There are also interventions that can be implemented by nurses to make rooming-in more comfortable for mother and child, such as more frequent check-ins, orienting the patient, and patient teaching. New mothers will leave hospitals with a positive rooming-in experience if they feel supported by the staff, and knowing what supports are available ahead of time makes asking for help much easier.
A Diagnosis of Postpartum Anxiety and Depression
One month later, I was sitting in the pediatrician’s office as a complete shell of my former-self. Since leaving the hospital, my head was spiraling with questions and doubt. Thankfully, I had the support of my family and friends, but now there were more voices and opinions to add to the mix. I had barely left the house, let alone my baby’s nursery, and was continuing to operate on very little sleep and nutrition. I still had no idea how to stop my daughter’s cries, how to feed her without losing my sanity, or even how to swaddle her at night in fear I was “doing it wrong.” I was debilitated.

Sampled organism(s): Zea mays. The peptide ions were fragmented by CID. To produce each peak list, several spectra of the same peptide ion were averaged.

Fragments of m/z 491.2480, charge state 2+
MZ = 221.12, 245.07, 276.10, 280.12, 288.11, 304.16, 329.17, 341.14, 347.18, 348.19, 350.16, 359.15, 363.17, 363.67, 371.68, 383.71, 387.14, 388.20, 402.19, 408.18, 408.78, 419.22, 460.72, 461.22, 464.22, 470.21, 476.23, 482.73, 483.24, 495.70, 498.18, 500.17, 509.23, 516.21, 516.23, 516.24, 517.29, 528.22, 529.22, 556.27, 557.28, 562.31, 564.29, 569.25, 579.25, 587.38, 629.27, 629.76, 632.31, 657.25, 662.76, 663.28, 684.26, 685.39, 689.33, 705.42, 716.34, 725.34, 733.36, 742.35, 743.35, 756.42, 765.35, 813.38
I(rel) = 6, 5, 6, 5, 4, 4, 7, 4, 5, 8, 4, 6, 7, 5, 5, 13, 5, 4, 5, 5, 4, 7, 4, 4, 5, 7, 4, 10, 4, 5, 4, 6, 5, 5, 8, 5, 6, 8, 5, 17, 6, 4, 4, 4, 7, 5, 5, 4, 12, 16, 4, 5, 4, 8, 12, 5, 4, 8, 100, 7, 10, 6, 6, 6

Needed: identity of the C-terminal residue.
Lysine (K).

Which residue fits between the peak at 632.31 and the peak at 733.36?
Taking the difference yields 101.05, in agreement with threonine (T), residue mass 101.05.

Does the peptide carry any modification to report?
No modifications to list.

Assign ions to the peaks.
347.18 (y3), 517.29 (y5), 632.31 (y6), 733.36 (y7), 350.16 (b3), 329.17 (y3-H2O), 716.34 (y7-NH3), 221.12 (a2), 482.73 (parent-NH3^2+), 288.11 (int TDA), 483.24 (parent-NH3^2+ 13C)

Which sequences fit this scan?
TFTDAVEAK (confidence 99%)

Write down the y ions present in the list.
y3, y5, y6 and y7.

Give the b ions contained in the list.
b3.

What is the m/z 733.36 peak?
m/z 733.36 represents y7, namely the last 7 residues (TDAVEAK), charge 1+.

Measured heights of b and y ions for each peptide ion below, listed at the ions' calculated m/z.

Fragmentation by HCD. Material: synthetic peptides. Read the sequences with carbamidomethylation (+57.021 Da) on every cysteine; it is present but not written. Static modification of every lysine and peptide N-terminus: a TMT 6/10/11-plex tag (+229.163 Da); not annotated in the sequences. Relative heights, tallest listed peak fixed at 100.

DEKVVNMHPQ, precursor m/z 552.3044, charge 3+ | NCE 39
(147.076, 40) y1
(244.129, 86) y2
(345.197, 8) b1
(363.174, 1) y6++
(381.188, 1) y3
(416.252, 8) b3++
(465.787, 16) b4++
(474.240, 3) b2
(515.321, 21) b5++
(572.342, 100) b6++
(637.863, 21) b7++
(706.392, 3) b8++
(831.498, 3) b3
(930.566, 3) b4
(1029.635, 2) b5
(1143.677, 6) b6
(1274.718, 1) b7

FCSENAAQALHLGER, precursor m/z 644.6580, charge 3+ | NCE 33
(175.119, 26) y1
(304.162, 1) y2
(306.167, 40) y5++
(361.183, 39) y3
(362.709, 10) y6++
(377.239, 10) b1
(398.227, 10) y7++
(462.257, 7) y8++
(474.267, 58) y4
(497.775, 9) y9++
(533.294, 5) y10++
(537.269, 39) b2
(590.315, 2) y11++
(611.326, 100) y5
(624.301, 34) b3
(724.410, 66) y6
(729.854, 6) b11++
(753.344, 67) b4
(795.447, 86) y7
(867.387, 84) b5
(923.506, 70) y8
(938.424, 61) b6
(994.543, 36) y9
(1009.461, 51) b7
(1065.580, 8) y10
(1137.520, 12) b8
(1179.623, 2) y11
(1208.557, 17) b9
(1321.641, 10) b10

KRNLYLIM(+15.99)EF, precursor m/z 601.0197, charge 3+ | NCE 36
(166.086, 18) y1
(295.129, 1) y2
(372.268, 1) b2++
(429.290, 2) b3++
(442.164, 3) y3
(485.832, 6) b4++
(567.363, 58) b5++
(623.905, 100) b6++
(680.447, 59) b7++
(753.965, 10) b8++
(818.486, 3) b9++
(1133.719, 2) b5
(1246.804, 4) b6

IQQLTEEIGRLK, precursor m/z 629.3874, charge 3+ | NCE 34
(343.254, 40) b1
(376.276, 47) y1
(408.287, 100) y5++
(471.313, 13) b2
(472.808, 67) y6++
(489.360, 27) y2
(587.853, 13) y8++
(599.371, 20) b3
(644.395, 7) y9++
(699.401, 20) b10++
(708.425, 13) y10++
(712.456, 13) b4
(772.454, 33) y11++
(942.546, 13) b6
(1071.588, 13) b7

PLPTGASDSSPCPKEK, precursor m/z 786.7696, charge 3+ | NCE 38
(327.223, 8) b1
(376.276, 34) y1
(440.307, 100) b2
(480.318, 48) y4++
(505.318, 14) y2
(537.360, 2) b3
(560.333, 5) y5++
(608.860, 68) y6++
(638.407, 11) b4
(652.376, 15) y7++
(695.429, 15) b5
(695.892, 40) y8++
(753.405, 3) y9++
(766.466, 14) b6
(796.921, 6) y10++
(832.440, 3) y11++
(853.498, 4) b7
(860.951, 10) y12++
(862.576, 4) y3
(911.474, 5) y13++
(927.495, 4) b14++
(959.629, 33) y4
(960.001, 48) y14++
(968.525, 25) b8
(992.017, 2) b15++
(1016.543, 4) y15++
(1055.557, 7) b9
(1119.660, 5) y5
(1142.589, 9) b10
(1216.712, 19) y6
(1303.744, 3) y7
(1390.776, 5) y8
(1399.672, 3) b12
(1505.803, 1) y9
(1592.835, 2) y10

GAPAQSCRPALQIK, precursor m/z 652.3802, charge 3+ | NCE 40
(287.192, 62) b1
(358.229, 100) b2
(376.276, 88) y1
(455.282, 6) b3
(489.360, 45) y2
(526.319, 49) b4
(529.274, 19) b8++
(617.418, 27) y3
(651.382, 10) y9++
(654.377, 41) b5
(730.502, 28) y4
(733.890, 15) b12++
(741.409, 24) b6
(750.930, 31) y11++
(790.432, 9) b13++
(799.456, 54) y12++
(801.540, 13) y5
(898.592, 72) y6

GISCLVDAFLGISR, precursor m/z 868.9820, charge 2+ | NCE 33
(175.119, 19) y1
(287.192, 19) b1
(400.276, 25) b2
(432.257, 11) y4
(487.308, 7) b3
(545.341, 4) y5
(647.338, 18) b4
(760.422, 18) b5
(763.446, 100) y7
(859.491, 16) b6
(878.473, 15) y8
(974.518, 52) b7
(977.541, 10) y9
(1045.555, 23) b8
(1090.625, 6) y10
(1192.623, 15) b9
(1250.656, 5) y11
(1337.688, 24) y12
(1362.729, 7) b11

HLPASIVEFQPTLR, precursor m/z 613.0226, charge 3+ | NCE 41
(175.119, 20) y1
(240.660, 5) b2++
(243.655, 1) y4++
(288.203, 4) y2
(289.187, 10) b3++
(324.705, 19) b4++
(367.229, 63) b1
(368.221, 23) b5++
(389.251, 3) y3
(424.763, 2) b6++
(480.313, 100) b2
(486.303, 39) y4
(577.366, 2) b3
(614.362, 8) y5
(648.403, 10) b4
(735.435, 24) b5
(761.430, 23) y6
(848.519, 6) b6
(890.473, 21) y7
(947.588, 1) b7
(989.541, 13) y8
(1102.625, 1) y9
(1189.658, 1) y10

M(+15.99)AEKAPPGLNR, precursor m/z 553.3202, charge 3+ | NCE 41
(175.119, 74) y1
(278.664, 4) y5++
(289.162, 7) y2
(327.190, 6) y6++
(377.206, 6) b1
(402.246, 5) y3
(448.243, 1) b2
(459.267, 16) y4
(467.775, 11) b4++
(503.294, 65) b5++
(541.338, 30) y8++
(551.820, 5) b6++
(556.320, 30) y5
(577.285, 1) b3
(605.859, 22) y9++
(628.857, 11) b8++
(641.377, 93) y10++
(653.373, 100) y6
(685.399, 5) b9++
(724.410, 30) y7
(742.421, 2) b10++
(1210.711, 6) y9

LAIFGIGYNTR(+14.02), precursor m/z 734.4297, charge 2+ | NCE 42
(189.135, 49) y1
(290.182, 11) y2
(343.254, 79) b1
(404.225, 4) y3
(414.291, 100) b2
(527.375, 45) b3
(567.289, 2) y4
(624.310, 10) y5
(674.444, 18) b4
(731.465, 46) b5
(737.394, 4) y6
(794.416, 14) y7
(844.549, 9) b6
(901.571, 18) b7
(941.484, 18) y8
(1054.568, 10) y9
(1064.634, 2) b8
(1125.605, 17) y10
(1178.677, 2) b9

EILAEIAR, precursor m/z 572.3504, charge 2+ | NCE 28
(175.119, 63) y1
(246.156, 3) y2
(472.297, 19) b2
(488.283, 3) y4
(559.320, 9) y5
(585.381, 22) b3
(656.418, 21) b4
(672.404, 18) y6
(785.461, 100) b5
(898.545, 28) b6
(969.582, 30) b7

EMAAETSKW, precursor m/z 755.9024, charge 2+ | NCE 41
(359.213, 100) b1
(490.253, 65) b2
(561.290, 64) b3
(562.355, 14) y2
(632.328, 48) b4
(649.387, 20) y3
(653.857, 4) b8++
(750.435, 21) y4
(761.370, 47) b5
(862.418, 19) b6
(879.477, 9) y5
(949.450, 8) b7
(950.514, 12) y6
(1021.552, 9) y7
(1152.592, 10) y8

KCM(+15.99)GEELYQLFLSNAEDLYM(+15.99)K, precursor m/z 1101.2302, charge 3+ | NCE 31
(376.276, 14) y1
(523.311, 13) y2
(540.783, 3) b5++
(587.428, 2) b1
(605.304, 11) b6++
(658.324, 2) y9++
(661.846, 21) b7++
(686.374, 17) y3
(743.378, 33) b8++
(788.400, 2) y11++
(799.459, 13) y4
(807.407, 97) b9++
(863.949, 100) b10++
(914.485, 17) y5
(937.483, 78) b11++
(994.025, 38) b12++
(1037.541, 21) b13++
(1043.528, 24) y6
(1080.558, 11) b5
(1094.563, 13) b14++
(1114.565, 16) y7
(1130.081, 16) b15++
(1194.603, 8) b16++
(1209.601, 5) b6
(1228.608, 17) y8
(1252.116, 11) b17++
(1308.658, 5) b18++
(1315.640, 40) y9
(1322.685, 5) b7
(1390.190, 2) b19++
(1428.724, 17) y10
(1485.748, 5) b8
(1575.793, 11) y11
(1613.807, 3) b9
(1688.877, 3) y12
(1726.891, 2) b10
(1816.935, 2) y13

So, when our pediatrician told me she was concerned about my “very high” PPA and PPD results, I wasn’t surprised. I was confronted with the fact that my mental health was completely compromised, and if I didn’t get it in check, it could affect the baby. Our doctor gently explained how the mother is the heart of the home, and if she doesn’t take care of herself, how could she be expected to take care of a baby? This was my wake up call.
Editor’s Note: Postpartum anxiety and depression can feel isolating, but you shouldn’t have to feel as though you’re going through it alone. Please reach out to your doctor, a therapist, or another trusted professional for support.